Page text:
“We have lived a very eventful and happy life together. We’ve travelled the world, lived in different countries, made more money than we ever thought possible, and enjoyed spending as much of it as we could on things that brought us joy and satisfaction. We believe in the philosophy that our life belongs to us and only us, and we have the right to choose to die as much as we have the right to live. We leave behind no debts or liabilities. We have kept Rs 10,000 in an envelope for expenses. We are making this decision in our individual capacities.”
This true story doesn’t fall comfortably into the logic and belief systems we live by. But maybe it’s not meant to be understood by us. The ones it was understood by have left us.
The writers in the article beautifully summarise it when they say-
“A dream apartment in a boutique housing society in picturesque Merces, which, forgotten until now, is riddled with questions it was trying to escape. Merces, a hidden alcove, so close to the city yet so far; where a happy couple killed themselves, scripting an enigmatic tale of modern urban despair.”
Now coming to what triggered me to write this.
Honestly speaking, I was not a very big admirer of Sushant Singh Rajput. He was surely in my book of Good Actors. But not my favorite. Not that actor whose movies I tracked and watched with enthusiasm. Then why does it affect me so much? Why has it thrown some of us into a self-inflicted semi-paralyzed state? His story of how big dreams can be achieved with perseverance is one thread. His love for science, astrophysics, and life in general, and his infectious curiosity, are some other threads. But what has shaken us all so resonantly is perhaps the fact that somebody so young and promising renounced ‘fame and success’- something we are working hard towards. Sure, we are connected to him via his pleasing personality, his skilled art, his cinemas. But deep down, it’s the shock to our fundamental belief system that is causing worry and, subsequently anguish.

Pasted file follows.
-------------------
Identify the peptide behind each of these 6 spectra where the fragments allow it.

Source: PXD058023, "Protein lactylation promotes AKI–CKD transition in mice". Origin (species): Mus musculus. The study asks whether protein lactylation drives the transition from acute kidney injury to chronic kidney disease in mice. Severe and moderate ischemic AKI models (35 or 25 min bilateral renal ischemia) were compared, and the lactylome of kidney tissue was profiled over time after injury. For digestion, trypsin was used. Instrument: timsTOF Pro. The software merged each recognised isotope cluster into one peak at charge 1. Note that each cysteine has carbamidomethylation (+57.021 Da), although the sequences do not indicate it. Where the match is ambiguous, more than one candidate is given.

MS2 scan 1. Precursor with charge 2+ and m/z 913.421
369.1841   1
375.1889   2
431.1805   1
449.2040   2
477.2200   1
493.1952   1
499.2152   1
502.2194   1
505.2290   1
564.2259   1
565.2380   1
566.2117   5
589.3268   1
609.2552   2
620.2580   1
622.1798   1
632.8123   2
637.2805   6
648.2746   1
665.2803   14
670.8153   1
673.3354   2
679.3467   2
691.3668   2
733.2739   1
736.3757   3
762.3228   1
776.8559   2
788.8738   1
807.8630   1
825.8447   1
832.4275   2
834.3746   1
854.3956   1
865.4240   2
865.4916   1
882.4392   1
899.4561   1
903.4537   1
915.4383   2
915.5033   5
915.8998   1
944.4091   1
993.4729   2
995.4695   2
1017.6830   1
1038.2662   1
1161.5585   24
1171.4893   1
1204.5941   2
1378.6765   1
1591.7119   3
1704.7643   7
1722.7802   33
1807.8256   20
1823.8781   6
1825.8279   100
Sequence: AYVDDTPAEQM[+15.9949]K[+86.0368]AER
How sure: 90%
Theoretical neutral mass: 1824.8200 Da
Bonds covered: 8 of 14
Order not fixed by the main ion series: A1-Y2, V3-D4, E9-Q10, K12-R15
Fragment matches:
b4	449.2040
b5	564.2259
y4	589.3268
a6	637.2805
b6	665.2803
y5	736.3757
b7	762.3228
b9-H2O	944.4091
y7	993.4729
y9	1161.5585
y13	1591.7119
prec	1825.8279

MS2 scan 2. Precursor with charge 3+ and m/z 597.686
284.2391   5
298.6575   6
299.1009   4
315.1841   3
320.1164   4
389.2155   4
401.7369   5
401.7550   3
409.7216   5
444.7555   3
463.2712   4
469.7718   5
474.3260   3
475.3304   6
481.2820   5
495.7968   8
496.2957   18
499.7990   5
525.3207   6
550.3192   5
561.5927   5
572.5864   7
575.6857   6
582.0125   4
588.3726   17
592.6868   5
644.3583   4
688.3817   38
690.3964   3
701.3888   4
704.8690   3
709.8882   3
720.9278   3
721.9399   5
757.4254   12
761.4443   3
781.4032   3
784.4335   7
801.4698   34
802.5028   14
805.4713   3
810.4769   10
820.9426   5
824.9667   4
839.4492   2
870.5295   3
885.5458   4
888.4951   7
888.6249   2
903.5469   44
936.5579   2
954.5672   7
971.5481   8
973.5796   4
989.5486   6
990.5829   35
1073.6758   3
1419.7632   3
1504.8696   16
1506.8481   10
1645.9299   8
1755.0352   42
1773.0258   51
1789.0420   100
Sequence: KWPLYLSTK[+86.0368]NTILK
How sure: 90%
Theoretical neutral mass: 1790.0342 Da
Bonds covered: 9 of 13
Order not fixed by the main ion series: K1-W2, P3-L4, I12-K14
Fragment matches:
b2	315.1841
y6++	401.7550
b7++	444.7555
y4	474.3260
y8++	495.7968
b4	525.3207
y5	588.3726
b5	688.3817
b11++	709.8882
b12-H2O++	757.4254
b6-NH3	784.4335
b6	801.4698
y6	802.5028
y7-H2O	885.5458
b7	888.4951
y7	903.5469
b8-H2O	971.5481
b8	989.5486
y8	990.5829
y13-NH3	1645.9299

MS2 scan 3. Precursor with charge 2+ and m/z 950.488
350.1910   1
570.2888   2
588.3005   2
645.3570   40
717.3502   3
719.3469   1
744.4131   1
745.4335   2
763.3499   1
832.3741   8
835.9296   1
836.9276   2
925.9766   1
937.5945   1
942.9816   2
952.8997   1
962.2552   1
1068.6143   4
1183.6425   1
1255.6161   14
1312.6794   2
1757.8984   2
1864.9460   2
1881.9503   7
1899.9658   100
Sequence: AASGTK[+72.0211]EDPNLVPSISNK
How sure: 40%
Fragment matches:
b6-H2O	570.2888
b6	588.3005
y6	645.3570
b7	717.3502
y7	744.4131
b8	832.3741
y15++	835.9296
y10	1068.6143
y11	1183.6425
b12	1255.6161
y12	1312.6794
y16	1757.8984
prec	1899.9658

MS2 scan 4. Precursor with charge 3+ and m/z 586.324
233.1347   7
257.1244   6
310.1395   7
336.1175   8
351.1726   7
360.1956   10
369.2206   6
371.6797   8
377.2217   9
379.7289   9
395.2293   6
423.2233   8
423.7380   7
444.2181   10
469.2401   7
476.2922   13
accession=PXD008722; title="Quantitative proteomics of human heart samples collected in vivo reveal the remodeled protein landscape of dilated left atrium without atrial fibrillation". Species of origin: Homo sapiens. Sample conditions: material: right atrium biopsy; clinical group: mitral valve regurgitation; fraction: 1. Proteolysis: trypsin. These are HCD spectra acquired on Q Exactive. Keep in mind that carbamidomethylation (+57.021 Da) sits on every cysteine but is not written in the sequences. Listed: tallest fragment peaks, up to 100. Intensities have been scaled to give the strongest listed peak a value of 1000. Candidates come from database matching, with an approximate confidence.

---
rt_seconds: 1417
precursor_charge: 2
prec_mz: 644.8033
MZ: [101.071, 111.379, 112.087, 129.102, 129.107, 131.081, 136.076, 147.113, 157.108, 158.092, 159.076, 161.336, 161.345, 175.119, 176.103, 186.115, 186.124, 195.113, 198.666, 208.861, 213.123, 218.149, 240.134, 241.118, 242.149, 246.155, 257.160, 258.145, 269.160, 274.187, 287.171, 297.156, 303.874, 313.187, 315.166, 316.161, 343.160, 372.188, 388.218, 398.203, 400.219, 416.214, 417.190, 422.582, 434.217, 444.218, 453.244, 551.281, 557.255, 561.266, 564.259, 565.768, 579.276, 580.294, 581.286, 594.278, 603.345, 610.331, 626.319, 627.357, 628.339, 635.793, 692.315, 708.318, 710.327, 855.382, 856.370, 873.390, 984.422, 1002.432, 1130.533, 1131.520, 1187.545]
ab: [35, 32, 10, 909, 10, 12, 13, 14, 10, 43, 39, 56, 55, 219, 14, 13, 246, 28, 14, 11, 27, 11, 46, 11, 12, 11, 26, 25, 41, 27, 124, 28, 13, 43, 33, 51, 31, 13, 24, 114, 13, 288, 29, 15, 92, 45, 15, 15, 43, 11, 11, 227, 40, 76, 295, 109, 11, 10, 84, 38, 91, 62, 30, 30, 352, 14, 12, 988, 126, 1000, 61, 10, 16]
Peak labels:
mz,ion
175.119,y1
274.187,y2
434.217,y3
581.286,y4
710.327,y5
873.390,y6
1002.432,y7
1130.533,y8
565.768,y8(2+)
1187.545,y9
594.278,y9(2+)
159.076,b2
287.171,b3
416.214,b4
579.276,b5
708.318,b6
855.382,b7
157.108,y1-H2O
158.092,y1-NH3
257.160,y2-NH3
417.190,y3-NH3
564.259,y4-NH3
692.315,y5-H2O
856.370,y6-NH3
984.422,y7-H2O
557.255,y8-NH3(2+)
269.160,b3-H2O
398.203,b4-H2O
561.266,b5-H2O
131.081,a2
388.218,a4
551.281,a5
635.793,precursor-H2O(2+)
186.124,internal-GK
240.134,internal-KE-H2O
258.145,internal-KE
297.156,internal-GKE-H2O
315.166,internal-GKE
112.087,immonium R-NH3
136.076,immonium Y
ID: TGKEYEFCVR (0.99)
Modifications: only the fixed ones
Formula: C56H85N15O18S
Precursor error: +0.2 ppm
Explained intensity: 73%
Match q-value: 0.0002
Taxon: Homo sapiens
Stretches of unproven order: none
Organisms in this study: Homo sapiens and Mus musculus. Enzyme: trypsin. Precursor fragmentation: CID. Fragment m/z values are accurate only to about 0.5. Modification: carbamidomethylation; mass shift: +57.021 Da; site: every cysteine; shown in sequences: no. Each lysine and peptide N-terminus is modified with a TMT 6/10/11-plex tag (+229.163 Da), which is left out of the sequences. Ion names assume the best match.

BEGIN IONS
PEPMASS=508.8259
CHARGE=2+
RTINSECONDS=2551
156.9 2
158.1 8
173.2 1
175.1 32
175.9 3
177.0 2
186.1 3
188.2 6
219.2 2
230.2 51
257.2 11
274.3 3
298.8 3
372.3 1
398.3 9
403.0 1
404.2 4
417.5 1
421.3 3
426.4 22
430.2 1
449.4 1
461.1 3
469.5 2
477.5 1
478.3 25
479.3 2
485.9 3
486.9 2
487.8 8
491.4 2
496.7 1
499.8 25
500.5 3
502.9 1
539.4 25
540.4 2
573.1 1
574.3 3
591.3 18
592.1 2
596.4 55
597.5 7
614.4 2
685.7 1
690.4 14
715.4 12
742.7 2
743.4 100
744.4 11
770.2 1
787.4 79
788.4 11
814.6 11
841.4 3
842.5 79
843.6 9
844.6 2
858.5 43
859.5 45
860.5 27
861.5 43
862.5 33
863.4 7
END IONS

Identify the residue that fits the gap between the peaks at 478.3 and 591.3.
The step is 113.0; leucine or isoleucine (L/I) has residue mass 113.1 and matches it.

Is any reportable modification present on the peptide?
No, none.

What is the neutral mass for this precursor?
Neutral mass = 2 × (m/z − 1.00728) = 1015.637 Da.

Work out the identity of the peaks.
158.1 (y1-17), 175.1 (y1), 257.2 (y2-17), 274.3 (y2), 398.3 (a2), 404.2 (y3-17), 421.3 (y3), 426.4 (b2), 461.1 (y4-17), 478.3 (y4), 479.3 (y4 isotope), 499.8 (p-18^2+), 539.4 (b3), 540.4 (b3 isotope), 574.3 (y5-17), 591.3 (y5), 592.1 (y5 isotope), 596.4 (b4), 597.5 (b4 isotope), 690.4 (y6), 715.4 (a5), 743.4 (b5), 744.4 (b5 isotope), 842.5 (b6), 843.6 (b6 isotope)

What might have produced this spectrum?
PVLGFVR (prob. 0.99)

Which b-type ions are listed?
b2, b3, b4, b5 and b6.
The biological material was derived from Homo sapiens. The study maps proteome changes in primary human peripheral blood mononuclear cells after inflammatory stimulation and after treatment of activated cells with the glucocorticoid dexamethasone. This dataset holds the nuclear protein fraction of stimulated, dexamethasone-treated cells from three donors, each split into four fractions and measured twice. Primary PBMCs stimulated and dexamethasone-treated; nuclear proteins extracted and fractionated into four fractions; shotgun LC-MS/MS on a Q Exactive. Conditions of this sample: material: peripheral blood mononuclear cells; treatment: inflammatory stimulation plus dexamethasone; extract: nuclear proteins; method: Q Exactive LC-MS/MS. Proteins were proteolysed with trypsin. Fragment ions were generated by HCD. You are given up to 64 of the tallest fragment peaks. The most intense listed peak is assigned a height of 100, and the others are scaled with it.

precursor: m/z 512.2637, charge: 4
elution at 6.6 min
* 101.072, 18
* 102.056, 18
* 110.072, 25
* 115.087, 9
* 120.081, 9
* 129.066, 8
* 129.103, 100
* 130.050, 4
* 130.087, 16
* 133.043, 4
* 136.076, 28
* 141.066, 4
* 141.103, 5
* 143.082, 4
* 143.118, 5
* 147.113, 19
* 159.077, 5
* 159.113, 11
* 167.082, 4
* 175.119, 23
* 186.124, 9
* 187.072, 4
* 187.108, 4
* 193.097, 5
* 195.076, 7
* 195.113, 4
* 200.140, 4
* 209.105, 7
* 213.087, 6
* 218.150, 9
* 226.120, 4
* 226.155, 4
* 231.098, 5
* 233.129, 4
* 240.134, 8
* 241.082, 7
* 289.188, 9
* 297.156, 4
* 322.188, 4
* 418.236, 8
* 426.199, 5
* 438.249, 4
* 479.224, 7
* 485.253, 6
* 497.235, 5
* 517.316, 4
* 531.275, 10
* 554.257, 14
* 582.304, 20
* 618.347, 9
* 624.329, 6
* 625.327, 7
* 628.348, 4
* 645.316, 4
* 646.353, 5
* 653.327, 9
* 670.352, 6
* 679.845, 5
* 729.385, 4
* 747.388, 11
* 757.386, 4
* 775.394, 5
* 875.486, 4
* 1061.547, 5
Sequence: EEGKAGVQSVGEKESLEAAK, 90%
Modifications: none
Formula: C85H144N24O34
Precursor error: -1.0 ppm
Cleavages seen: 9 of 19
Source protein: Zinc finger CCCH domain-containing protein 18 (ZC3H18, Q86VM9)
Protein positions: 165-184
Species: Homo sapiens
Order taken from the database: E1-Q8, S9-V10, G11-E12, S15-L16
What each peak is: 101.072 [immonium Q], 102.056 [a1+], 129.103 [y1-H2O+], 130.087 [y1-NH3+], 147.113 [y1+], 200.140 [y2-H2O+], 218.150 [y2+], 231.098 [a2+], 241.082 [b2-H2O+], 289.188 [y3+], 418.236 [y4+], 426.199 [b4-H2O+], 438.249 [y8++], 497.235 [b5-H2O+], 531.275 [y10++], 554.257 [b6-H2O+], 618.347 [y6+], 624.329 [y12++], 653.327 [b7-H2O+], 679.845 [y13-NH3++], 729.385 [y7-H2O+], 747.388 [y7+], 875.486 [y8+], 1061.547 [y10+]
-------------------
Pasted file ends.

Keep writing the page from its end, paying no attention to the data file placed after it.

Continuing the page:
I started with the argument that suicide is different from death. The unanswered questions linger and haunt and then linger further. I think the same applies here. Sushant’s fifty dreams will keep us guessing ‘why’.
We all admire lives lived on their own terms, lives that lived freely. But our opinion flips when it comes to exiting the mega theatre. We like to have a nature’s call. We take it relatively well when the spirit of life is extinguished by death called upon by nature, and not by the free-spirited life itself. This dichotomy is what some souls choose to defy, and in the process, leave us firmly planting many questions that Google or Books don’t have an answer to.
Suicide is really different.
If you appreciated my thoughts, do share this with your friends who like me are still processing the tragic event!
You might also want to read the poem Death.